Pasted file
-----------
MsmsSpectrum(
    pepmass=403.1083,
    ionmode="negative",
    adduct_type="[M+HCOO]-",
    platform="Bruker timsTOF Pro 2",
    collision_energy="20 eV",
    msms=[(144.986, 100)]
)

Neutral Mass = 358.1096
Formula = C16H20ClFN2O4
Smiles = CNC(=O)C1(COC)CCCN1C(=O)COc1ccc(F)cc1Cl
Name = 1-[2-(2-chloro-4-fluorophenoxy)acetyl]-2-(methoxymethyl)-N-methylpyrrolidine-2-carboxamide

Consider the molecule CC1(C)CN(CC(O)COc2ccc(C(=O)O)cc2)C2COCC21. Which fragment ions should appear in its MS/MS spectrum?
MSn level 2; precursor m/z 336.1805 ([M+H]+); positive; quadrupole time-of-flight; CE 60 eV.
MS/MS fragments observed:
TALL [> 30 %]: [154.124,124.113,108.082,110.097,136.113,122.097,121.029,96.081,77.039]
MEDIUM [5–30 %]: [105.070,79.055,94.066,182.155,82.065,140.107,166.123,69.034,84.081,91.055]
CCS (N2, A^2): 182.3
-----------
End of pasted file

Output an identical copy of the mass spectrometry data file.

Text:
MsmsSpectrum(
    pepmass=403.1083,
    ionmode="negative",
    adduct_type="[M+HCOO]-",
    platform="Bruker timsTOF Pro 2",
    collision_energy="20 eV",
    msms=[(144.986, 100)]
)

Neutral Mass = 358.1096
Formula = C16H20ClFN2O4
Smiles = CNC(=O)C1(COC)CCCN1C(=O)COc1ccc(F)cc1Cl
Name = 1-[2-(2-chloro-4-fluorophenoxy)acetyl]-2-(methoxymethyl)-N-methylpyrrolidine-2-carboxamide

Consider the molecule CC1(C)CN(CC(O)COc2ccc(C(=O)O)cc2)C2COCC21. Which fragment ions should appear in its MS/MS spectrum?
MSn level 2; precursor m/z 336.1805 ([M+H]+); positive; quadrupole time-of-flight; CE 60 eV.
MS/MS fragments observed:
TALL [> 30 %]: [154.124,124.113,108.082,110.097,136.113,122.097,121.029,96.081,77.039]
MEDIUM [5–30 %]: [105.070,79.055,94.066,182.155,82.065,140.107,166.123,69.034,84.081,91.055]
CCS (N2, A^2): 182.3